Frank: You know, I was probably a lot like a lot of you guys that are here … here this afternoon. I spent a lot of my life trying to avoid events like this rather than trying to get to them. I grew up in high school thinking that the purpose and meaning of life was to get rich and famous. To accumulate all the right stuff on the outside so that you can be happy and fulfilled on the inside. And so, coming out of Damien High School in Laverne. Yes, indeed, Mark McGuire went to MY high school, by the way. (Laughter) Coming out of Damien High School I set out to get rich and famous. And so, I signed with the Cincinnati Reds at the time and uh … set out for riches, fame and glory, because I thought that’s what would bring happiness and fulfillment to my life, if I just got the right kind of stuff. Three and a half years later I find myself on the mound at Riverfront Stadium, relieving my boyhood idol, Tom Seaver; pitching to Johnny Bench. The defense that day against the San Francisco Giants was of course, Johnny Bench catching, Dan Driessen at first, Joe Morgan, David Concepcion, George Foster, Ray Knight, Ken Griffey (his dad) and Cesar Geronimo. And it was an awesome experience for someone that had dreamed their entire life about getting to the big leagues, to be playing with … on a team with perhaps four or five Hall of Famers. The Great Big Red machine was now something that I … I was a part of, and it was a … a total rush to be there. Tom Seaver had started the game.  He got bombed against the Giants.  Back then we actually did used to lose to the Giants. And gave up a few runs and they called me in from the bull pen.  And I floated in from the bull pen into the game and faced my first hitter.  And I struck him out and I thought, “Hey this is easy.”  And then gave up a hit to a guy named Willie McCovey, remember him?  And I hung a fast ball that Johnny Bench called for the inside part of the plate and I left it out over the plate.  And Willie hit it so hard, it was a line drive off the left center field wall and they held him to a single, to give you a… how hard of a … an idea of how hard he hit it.  And Johnny called out, and Johnny gave me his first words of wisdom. He said, “Kid, hit the location or you won’t be here long.”  “Yes sir.” [laughter] So that very first day in the big leagues, after the game, I got a chance to throw three innings and gave up that only one hit.  And it was just a rush.  You know, whatever your dream is, imagine actually having a chance to get it.  If you’re a singer, you’re on, you know, you sing at the Forum or the Metropolitan Opera.  Or if you’re a writer you win the Pulitzer, or if you’re an actor or an actress, you win the Oscar, or whatever it is in your field.  You reach the top and it’s just an exhilarating feeling, for a moment. Much like being a little kid, waiting for the wonderful Christmas presents to open out by the tree. I can remember when I was a child.  My parents had gotten me a Christmas present that I knew my life would eternally change if I could just open this present.  And so, days leading up to Christmas, the expectation and anticipation rise to the point where five o’clock in the morning, Christmas morning, race down, tear it open and “Yes!!” it was a chemistry set. And I played with that thing all day, all the next day, a little bit the next day, but by New Year’s Day it was in the garage.   And I didn’t know that life is just like that. You always think it’s the next car or the next relationship, the next raise, the next whatever it is that’s gonna bring you happiness. And … and there was a reason our Founders said it was the “pursuit of happiness,” because you never really arrive until you find Jesus. I didn’t know that. So, coming out of high school, (Applause) thank you, Lord. So, setting out to get rich and famous out of high school, that very first day in the big leagues, I figured you know what? Those feelings of accomplishment are gonna overwhelm me any moment and I just waited for ’em to come. Walked off the field after the game, got a chance to go and do all the interviews, which was a blast. And then got in the actual clubhouse and in the clubhouse, it was sort of quiet. Most of the guys had gone, because I was already doing the interviews and I hear this wonderful E.F. Hutton kind of voice call me over and beckon me to his locker. And of course, it was the great Johnny Bench. And Johnny said, “Kid get here; get over here.” And back then, rookies were seen and not heard, and “Yes sir, three bags full,” and came over to his locker.  And Johnny said, “Kid, listen; I heard the interviews and there’s a couple things to share with you. First of all, it’s harder to stay here than it is to get here.” Boy, and he’s right.  Five minor league teams, 10 pitchers each team, 50 professional baseball players shooting for 10 spots in the big leagues.  And competition was tough because I just climbed that ‘survival of the fittest jungle.’  I climbed the ladder and was finally at the top of the food chain and I was in the big leagues. But that wasn’t the most profound thing he said. He said, “Kid, don’t ever get too cocky or too arrogant” and boy, I was. But he said, “Never get too cocky or too arrogant, because you’re always only one pitch from humility.” And of course, he’s talking about injury.  Or, he’s ask… he’s saying, “What have you done for me, lately? You’re only as good as your last start, or your last appearance.” And I wasn’t smart enough to figure all of that out and I figured, hey, what does he know? He’s only going into the Hall of Fame. That year I was the youngest player in the national league.  It was pre-Fernando mania here in LA.  It was me and Bobby Welch and Scott Sanderson as the young guns that threw 95 miles an hour in the National League.  And of course, they went on to greatness and I slumbered into mediocrity, but I’m getting ahead of myself.  At that time in the big leagues, I had set out again, to get rich and famous and those feelings never came. Not when I got the little red sports car I just had to have. Not when I got my wife the little car that she had to have. Not when we got the house we had to have. Not when had 2.3 kids. And we got all the right stuff the people say, “You know, if you’d just get all the right stuff, you’re happy.”  And so, we had a chance to start accumulating stuff!  And we got all this stuff! And the feelings never came. However, I did hang out with a group of guys that seemed to … at least they said that they had the answer. and of course, they were the goody-good guys on the team. They were the guys that didn’t cheat on their wife and do drugs. And they were actually, in all honesty, the only people my wife would let me hang around with and they were, of course, the Christians. (Laughter and applause) That’s right. (Applause) That’s right. (Applause) You know, they were living dangerously if they put anchovies on the pizza. (Laughter) And, uh… so, I hung out with these guys for five seasons. And they’d always wanted me to come up into their room after the games and … and break open the Word and share with me. And I learned really quick that, that was just Christian lingo for “answer questions you’re not asking.” (Laughter) And then if they want to… if they want to gang up on you, they call it fellowship. (Laughter) And so, uh… so five years go by. Five seasons go by of these guys asking, you know, wanting to “share Jesus” with me. And uh … I gotta tell you what the real reality of it was is, I didn’t believe there really was a Jesus. I’m a product of the California government schools and a liberal Catholic high school. There was no Jesus of history; there was just a Christ of faith and He’s whoever you create when you want to have a religious experience. And so, I grew up in an atheistic household. The only time I went to church was to check out the chicks during communion. And I had a couple of losing streaks in the Minor Leagues and I went to chapel and figured, hey, there might be something to it. But I never believed that it was true and real. And I learned really quick how to shut these Christians up. You simply ask ’em some questions. How do you know God exists? How do you know Jesus rose from the dead? Why should I believe the Bible; doesn’t it contradict itself all over the place? Don’t the cities of the Old Testament and the New Testament don’t [sic] exist? Hasn’t archaeology showed them to be false? I mean, why don’t you guys read a book and enter the 20th century and realize all that exists is matter and motion? Life is a pain and then you die. There’s no life after death. You know, he who dies with the most toys wins. And all that stuff. And boy, I am just living that to the max, and that’s what I believed to be true and real, and these guys want to share with me. And the sad thing is, they simply couldn’t answer my questions. So, God chose a different route. It’s June 4th, 1984. I’m beating Fernando in LA. There’s two outs and in the eighth inning. I’ve got a guaranteeing tra … contract, a gorgeous wife. I don’t do drugs. I’m a goodie-good; I’m playing life by the rules. But I don’t believe that there’s a God. I don’t believe there’s truth and reality. I don’t believe there’s life after death. And religion is something that you get into if you screw up in life. It’s not truth and reality. And so, God, Who often speaks in whispers, sometimes will speak in thunderclaps. Program Note: John:  Let me encourage you to hold onto that thought as we listen to Frank Pastore on today’s Focus on the Family. Sometimes, God does speak in thunderclaps. That’s about to happen in Frank’s story as we’ll hear in a moment. But we do need to interrupt because at this point in the presentation he used some video footage, so I’ll fill in the gaps, here. Frank was pitching for the Cincinnati Reds and as he said, they were beating Fernando Valenzuela and the Dodgers and Frank is about to make a pitch that will change his life.  And let me remind you that we have Frank’s book, Shattered, available to you. It’s our thank you gift when you donate generously when you call 800, the letter A, and the word FAMILY. Or you can donate and request that book at Let’s go ahead and return to Frank Pastore on our Focus on the Family broadcast as he recalls pitching to Steve Sax of the LA Dodgers. End of Program Note Frank: Now I don’t know if … I … I’m sure you guys this has happened to, you fall off a bike or you fall out of a tree or you get in an accident and time seems to go really slow. Well, I threw that pitch at Steve and Steve was an out if you hit your locations right. And … and I hit … I threw a ball, left it out over the plate. I had two outs and nobody on. I was goin’ after him. And he hit a rocket up through the box and it was exactly at my face. And so, much like what you guys would do, you flinch to get out of the way, and I threw my precious right elbow in the way of a projectile at 134 miles an hour. And as I grabbed my elbow, I realized I would never be able to compete in the survival of the fittest and climb to the top of the food chain by throwing so hard, because … because it was much like just chicken bones and Oreo’s in a baggie. I could move stuff around in it, okay? And I knew this is injury and not merely pain. And uh … in a crisis moment like that, the … my body had some shock to it and so, the pain wasn’t terribly bad, but it was just the chaos of your thoughts. I mean, what are you gonna do now? I walked up into the clubhouse; waited for Frank Jobe, the orthopedic surgeon for the Dodgers, to come into the clubhouse and take a look. And uh … as I did, the Christians came in. And uh… the guys that weren’t playing. And they prayed for me. And I thought, “Oh, how cute.” You know. (Laughter) This… And I’m waiting for those memorized prayers, where you go on auto pilot and wake up at “amen,” you know, like the Pledge of Allegiance. And uh … they talked like God was real and He was in the room. And Jesus could hear them. And I frankly got spooked. I had two emotions. One was anger, like get real and it’s cruel to … to play a trick like this about Easter bunnies and Santa Claus and people rising from the dead and Fathers in the sky kind of thing, at a moment like this, when reality is something that’s just painful. But the other reaction was, gee, golly, wouldn’t it be great if it were true. I mean, the story that there’s a loving God that created the universe, has the plan for humanity, but man in their … his own free will, rebelled against that plan, sought his own way rather than God’s way, brought a curse upon himself and now, nothing works until that relationship with God is healed. And Jesus Christ came as God in the flesh—the Incarnation, the in-fleshing, the in-meeting. Oh, what a great story! They called the owners in Cincinnati. They said, “Yeah (Clearing throat), get him back here.” I flew back to Cincinnati. The team went on to ‘Frisco and Houston, and I’m by myself in Cincinnati. And yeah, it was bad. They had just invested a big contract in me and now I couldn’t pitch. And that was getting Marge Schott a little antsy. Long story short, Tommy Hume, who was the chapel leader called me from Houston. It was a Sunday afternoon game and the guys were gonna play golf, as they often do, flying West to East on Monday. And the guys … some of the guys are gonna go do that and so, Humey called and just said, “Hey, you want to ride along in the cart and stuff?” And I’d always found a reason not to go after the first time when they wanted to quote “share with me and have fellowship.” And … and this time, Humey invited me and said they were gonna go to his house afterwards and grill out. And I … I went to say, “No, of course not.” And a voice just like mine went, “Sure, I’ll be there.” (Laughter and Applause) So (Applause) … so at the … so, we go to Tommy Hume’s house and the condo and they do the hot dog and the hamburger thing. And the Christians are acting really suspicious, you know, and making faces and signs behind their backs like, “No, you go. No. Shh-shh. No, you go first.” And they’re acting really suspi…like, you know, pagans don’t see that, right? And I’m… I… I obviously see that. (Laughter) And so. we finally sit down, now. We sit down and this is gonna be my first Bible study. And I know all about the Bible. I know it contradicts itself; it’s unhistorical. You can make it say whatever you want and of course, I’ve learned all these things without ever having read it for myself. I’m taking everybody else’s word for it. And so, we sit down and … and start the Bible study. And uh … I interrupt in about 3.4 seconds and I just blast these guys. And I just ask all questions I had learned from kindergarten on. And probably everything that you guys have heard. All the questions. All the skeptical questions, all the chiding, all the ribbing, all the stuff and I just bombed these guys. And so, they get … they get wiped out, except for this one guy. And I just thought he was a rich ball… businessman that liked to hang out with ball players. I had no clue who he really was. They had just introduced him as Wendel. And Wendel wasn’t really impressed. I mean, he looked at me after I had finished my tirade and he says, “Finished?” (Laughter) And I went, “Yeah, I’m finished.” And he said uh … “Wow, the guys said you were smart, and you read books, huh?” And I said, “Yeah, I read books.” And he says, “You know, you said … you … you asked a lot of questions that I can’t answer.” And I said, “I know.” And he said, “You’ve asked a lot of questions, and I don’t even understand the questions.” And I said, “I know.” And he said, “But you said one thing. You said you want to believe in what’s true and what’s real. That has evidence behind it. You don’t want to believe in fairy tales and fiction, and Easter Bunnies and Santa Claus. You want to build your life on what’s true, and what’s real. And I want to believe in what’s true and what’s real. And guys! Don’t you want to believe in what’s true and what’s real?” And they had been practicing. “We want to believe in what’s true and what’s real.” (Laughter) And so, Wendel … Wendel turns to me and says, “Frank, will you help us?” And I said, “Sure. Sure. What would you like me to do?” And he says, “Well, you obviously know a lot more about this kind of stuff than we do and I just happened to have brought three books here and if … if you would read these books and then write down where the authors are wrong and then … and just sort of correct it and all of that, we’ll get back together again, guys, won’t we? That’s right, and we’ll get together again, and you can share with us everything that you’ve learned. And then you can enlighten us to what’s true and what’s real and then we can become happy and fulfilled just like you.” (Laughter) Now, they didn’t say who Wendel was. Wendel … his name is Wendel Deyo. He’s the National Director of Athletes in Action–the world’s largest Christian sports ministry–who had been dealing with overpaid prima donna professional athletes for 20 years. (Laughter) They had just said, “Wendel.” (Applause) So, uh … so Wendel hands me three books. Now, I wish I had more time to get into the whole thing in great detail, but… but I don’t. But I came to this realization. You know what? Jesus Christ was a real historical figure that claimed to be God. He was sentenced to death by both a Roman and a Jewish tribunal. He was sacrificed, crucified, buried in a tomb for three days. He rose bodily   from the dead, not as a spirit creature, but He rose bodily from the dead. Was seen by over 500 people for a period of 40 days. Changed … radically changed the lives of 11 cowards, to the point where it basically took over the Roman Empire in three centuries. And Jesus Christ said that He’s coming back and He’s ticked, and you better get right or get left. Audience: (Cheers and Applause) Frank: So (Clearing throat) … so I became a Christian that afternoon in Pittsburgh. After the game, [now] this is during the game. After the game the guys come in. And there’s like five, six Christians on the team. And I go up to Tommy Hume. And remember, he’s been trying to share with me since 1979. It’s now 1984, right? And he’s been tryin’ to share with me. And I go up to him and I said, “Humey, I’d really like to get together with the guys.” “Praise Jesus!” (Laughter) I [said], “Sh!” (Laughter) Uh … and so, uh … so, we go back to the hotel. And sure enough, we meet up in Tommy Hume’s room. And uh … we sit down, and the guys thought that they were all gonna teach me their songs, you know, like Kum-ba-ya and all this stuff. And… and I had a different agenda. And that’s the agenda I have for you here this afternoon. If you’re a Christian here this is going to totally hit you right between the eyes, because it usually does, and it hit me between the eyes just as it hit those guys between the eyes.  It went something like this.  Now I didn’t know diddly about “churchianity.” I just knew that Christianity was true. So, we got in the room and they wanted to … to say something and I interrupted. And I said, “Guys…” And of course, my language was much worse than it was, now… But I said, “Guys, for five years you’ve been ‘trying to share with me’ and I’ve asked you legitimate questions and because I thought Christianity was false, I never seriously considered it. And I now realize that you guys are in violation of I Peter 3:15. (Laughter) It says ‘To set… to sanctify Christ uh … in your hearts and to every man an answer, a reason for the hope that rests within you and to do it with gentleness and respect.’ And I asked you legitimate questions and my blood was on your hands, because you didn’t know why you believed what you believed. So now, let’s get things straight. When I asked this, you should have said this.’” And I taught my first class that afternoon. (Applause) Amen. (Applause) You know, if you’re a Christian here, you better know why you believe what you believe. We’re in a culture that doesn’t believe in truth. We believe that you can create your own reality as you go. We’re in a hostile environment. Indeed, we’re in Athens; we’re not in Jerusalem. And we need to know how to minister as Paul did in Acts 17, as he did in Athens. And that simply means for all of you to know why you believe what you believe, to be able to give to every man an answer, a reason for the hope that rests within you. If you’re not a Christian here, here’s the message I have for you. You could reject Jesus Christ for simply wanting to rebel against the Holy God you know is present. But don’t ever say that Christianity is false, irrational or does not have the evidence behind it, because when you pursue truth, you will end up at the cross of Jesus Christ, because He is truth incarnate. (Applause and Cheers) You know, just up the road, there’s Disneyland here (Clearing throat). And I can remember taking my son, Frankie and my wife, Gina uh … to Disney World in Spring Training. And my son was about 3- or 4-years-old and we hopped in the car and we drove an hour to Orlando. And we parked and walked 3 ½ miles to the front gate and forked over 200 bucks to get in, you know. (Applause) And you get in. And uh … in … in Disney World, just like Disneyland, you walk in and there’s that center area and you’ve got Mickey and flowers and the choo-choo train and the two chutes on the side where you go onto Main Street. Well, my son, bless his heart, was only 4 years old. And … and we walk in and we’re sorta getting ready to attack Disney World. And we go in and Gina and I are doin’ all the jackets and stuff and now it’s time to go and I grab my son’s hand, little Frankie and … and I started going and he jerks my arm back. And back then he was very compliant. He’s 18 now, but… uh… he jerked my arm back and uh… he basically said, uh… He looked at me with those eyes like…”You’ve got to be kidding me. You’re an idiot. We just got in the car for an hour and we drove all the way here to be at DISNEYLAND. And we’ve got Mickey and the choo-choo train, and I’m not ready to go yet! Are you crazy?” And he gave me that look. And it dawned on me, he thought this is all there is. This is Disneyland; you’ve got Mickey and the choo-choo train. And it was quite a price to pay to grab that 4-year-old and drag him screaming through the tunnel, until he finally got to Main Street and then he was okay. Every one of you here are one pitch from humility. It could be called cancer, infidelity, leukemia, a car wreck, bankruptcy. Whatever it is, there’s something in your life that can happen to where the main thing would become the main thing and then you’ll get your priorities right. Isn’t it sad that the most important things in life we have so little time for? And yet, we get consumed with the trivial things in life. And I hope you don’t have to have an event like one pitch from humility for you to hear God’s voice. God bless you guys. Have a great day. (Applause)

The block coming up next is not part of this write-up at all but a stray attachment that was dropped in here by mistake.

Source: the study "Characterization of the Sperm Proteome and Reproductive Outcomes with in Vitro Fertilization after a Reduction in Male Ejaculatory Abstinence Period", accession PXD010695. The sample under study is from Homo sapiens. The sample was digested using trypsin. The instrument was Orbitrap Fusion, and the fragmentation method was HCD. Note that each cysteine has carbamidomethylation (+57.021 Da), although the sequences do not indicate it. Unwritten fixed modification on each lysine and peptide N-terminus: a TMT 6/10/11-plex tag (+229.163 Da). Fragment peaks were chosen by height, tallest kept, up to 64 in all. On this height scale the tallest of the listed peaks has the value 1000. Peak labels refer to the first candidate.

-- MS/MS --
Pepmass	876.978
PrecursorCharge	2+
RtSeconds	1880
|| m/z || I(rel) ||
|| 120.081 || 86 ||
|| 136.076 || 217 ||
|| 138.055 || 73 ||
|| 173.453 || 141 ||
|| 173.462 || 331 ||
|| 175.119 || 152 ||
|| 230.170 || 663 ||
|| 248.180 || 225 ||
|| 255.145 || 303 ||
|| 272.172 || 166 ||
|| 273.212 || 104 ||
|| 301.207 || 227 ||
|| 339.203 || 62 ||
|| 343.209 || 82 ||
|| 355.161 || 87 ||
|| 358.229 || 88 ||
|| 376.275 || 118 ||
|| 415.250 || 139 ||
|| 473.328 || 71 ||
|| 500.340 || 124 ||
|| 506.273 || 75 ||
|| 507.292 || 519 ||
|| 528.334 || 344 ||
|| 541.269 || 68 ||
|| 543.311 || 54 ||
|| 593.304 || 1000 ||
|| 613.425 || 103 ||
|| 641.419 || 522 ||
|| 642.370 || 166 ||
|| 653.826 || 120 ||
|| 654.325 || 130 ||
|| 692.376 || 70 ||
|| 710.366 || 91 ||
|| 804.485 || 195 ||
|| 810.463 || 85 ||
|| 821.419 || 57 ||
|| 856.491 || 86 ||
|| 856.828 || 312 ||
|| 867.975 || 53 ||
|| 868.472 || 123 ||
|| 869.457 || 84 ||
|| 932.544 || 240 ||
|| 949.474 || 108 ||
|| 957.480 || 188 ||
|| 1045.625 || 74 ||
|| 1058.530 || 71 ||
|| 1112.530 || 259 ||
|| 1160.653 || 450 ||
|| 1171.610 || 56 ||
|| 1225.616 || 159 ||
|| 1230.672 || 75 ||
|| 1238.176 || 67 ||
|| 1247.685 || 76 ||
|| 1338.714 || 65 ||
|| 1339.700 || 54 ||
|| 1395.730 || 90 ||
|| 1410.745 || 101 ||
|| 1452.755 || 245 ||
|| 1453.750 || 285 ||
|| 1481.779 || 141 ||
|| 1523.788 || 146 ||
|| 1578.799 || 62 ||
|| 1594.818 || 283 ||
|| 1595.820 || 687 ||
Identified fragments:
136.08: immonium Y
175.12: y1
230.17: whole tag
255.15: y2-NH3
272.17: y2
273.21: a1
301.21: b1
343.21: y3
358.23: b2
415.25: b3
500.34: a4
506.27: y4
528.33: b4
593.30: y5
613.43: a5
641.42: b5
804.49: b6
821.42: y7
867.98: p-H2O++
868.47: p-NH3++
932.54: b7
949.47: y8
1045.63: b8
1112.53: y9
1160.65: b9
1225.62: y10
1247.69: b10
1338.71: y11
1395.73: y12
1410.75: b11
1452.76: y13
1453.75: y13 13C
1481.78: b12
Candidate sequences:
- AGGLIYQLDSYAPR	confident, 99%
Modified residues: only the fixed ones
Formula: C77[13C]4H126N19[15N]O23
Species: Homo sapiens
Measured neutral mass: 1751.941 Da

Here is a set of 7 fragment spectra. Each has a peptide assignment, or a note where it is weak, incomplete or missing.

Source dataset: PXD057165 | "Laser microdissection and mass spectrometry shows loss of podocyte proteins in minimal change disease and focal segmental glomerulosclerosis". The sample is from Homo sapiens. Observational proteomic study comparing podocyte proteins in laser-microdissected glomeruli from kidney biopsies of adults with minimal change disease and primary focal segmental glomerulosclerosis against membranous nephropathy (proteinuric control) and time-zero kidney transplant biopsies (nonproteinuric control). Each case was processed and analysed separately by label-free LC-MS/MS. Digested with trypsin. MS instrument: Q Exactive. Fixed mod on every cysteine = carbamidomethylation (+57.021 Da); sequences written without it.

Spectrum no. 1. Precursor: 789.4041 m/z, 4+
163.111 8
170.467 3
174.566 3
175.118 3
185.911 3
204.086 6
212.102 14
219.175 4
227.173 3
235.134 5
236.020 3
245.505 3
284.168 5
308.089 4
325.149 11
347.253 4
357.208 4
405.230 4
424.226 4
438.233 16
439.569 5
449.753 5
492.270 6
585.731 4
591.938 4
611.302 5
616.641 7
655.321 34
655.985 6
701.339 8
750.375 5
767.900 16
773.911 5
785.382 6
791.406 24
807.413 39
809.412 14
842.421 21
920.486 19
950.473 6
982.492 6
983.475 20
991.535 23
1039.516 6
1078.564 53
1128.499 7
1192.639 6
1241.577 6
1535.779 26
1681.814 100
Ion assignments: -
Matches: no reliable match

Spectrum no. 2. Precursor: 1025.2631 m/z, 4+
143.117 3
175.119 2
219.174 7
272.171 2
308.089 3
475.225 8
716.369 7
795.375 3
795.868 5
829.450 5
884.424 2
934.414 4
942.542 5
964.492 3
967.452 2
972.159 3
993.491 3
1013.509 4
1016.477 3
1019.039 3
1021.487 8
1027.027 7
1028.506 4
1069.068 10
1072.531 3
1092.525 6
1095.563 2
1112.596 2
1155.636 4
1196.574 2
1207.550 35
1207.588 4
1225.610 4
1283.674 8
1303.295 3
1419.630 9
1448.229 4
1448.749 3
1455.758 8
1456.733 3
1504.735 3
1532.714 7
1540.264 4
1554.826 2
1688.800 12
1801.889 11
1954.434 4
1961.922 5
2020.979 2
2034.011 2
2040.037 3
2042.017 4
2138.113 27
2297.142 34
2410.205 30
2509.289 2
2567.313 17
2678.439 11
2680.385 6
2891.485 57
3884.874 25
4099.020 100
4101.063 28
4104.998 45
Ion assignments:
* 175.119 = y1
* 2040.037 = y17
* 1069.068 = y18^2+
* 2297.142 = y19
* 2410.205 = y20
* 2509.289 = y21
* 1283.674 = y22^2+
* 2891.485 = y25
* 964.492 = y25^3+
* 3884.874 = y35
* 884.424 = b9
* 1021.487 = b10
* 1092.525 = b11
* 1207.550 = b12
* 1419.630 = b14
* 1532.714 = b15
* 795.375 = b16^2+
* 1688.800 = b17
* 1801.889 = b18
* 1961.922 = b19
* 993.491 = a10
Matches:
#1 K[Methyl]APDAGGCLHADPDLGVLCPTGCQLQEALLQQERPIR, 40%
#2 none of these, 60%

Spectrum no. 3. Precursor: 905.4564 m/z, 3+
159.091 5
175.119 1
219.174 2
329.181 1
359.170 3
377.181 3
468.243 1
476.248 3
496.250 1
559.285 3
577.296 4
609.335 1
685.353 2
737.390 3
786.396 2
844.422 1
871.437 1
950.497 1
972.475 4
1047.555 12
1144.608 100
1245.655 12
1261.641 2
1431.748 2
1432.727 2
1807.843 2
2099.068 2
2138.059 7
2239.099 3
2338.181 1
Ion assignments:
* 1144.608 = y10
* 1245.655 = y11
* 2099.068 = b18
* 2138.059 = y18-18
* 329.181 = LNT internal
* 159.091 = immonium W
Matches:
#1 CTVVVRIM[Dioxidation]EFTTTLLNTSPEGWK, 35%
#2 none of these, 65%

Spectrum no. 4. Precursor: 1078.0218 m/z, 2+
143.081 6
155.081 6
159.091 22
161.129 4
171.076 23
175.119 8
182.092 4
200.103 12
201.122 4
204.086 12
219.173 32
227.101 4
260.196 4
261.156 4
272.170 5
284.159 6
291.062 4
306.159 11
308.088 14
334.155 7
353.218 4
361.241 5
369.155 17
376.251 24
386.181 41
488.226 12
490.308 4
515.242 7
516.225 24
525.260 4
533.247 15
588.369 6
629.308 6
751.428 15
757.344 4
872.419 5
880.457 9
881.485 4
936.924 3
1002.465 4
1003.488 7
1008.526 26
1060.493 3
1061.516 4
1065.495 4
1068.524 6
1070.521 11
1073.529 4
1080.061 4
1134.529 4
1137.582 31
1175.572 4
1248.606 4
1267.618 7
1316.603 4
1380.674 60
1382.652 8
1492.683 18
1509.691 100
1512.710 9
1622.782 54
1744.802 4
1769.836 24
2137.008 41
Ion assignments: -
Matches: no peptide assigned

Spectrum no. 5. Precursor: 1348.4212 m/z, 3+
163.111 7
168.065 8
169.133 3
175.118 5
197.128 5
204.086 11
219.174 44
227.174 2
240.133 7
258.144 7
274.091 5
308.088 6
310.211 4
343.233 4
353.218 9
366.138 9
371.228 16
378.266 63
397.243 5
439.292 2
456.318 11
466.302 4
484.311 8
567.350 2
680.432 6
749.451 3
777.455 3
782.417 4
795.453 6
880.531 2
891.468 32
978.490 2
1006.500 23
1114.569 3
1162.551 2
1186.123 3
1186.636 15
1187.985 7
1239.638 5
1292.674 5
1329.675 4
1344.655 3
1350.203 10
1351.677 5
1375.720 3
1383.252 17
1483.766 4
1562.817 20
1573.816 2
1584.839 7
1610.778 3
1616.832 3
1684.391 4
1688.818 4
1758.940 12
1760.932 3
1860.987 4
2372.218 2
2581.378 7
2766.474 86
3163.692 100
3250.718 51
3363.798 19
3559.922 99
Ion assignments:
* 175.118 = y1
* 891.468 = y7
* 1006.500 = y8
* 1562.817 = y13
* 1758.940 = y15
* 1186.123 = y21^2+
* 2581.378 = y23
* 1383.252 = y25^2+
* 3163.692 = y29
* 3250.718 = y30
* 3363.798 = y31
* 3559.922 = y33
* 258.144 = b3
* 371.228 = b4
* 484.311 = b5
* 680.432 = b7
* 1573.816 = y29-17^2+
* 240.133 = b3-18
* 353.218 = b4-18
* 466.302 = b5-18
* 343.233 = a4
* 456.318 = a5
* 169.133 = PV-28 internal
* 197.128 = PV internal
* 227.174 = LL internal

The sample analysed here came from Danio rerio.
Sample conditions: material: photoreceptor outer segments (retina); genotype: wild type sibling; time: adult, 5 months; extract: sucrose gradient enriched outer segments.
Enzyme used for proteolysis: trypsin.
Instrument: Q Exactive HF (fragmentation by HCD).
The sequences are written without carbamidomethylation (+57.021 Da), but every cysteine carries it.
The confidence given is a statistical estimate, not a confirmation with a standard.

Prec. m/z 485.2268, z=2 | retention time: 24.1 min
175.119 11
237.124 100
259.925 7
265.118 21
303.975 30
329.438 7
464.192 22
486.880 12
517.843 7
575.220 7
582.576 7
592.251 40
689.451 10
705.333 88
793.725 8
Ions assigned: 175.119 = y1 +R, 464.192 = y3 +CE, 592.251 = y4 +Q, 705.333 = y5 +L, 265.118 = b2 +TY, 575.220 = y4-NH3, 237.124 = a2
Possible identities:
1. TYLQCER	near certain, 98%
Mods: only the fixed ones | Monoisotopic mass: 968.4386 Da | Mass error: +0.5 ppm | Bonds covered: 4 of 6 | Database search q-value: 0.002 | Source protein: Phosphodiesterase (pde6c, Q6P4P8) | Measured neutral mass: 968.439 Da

John: What a great presentation from our good friend, the late Frank Pastore. Uh… the author of the book, Shattered. And we have copies of that we can send when you make a generous donation of any amount to the work of Focus on the Family. Jim: John, as we said at the top of the program, Frank died in 2012 as a result of a terrible motorcycle accident. He was just 55 years old. And uh… he’d been the host of “The Frank Pastore Show” on KKLA. A great Christian Talk station in Los Angeles, for about nine years. And just a few hours before that accident, Frank was hosting a discussion about life after death. Let’s hear what he had to say. Frank: “I mean look, you guys know I ride a motorcycle, right? So, at any minute I could be spread all over the 210 (Freeway). But that’s not me. That’s my body parts.”  Jim: John, isn’t that stunning? Unbeknownst to Frank, he was prophesying. He was saying what would happen on that very same freeway later that very day. As he continued that discussion further, Frank said that his body is just a shell. You know, a container for his soul. John: Hm. Jim: And when he died, yes, his soul went to be with the Lord. John: And that is a great comfort to his family, and the friends, and all the coworkers there at KKLA. Jim: Well, I’d imagine that’s a Truth they cling to every day. And let me conclude with some lessons we can all take from Frank. First of all, success does not satisfy you if you don’t have a relationship with Jesus Christ. No amount of fame or fortune can fill that God-shaped vacuum in our hearts. We’re made to know the Lord. We all have a responsibility to know what we believe, and why we believe it, so that we can share the good news of the gospel with others. Man, Frank was so good at that. John: Mm. Jim: And finally, we could die on the way home from work today. Just like Frank did. Are you ready? Do you have the assurance of eternal life? If not, pray this prayer with me: Lord Jesus Christ, I agree that I am a sinner. Thank you for dying on the cross for my sins. I repent and turn away from my past sins. I open the door of my life and receive you as my Savior and Lord. Thank you for forgiving my sins and giving me eternal life. Make me the kind of person you want me to be. Amen. And if you prayed that prayer, please let us know. We’d love to hear from you. John: We would. And we’d also like to send a follow-up booklet called, Coming Home: An Invitation to Join God’s Family. Our number is 800-A-FAMILY. 800-232-6459. You can also find that little booklet, Coming Home, on online at If you enjoyed today’s program, please tell a friend to tune in next time. We’ll share one couple’s journey of conflict as they fought to save their marriage. Teaser: Mrs. Elicia Horton: Well, we did discover, after getting married is that we realized that there were a lot of layers, a lot of layers to our past, our brokenness. A lot of things that we brought into our marriage. And I feel like God was just showing us a preview of how we were going to start unpacking those things with each other. End of Teaser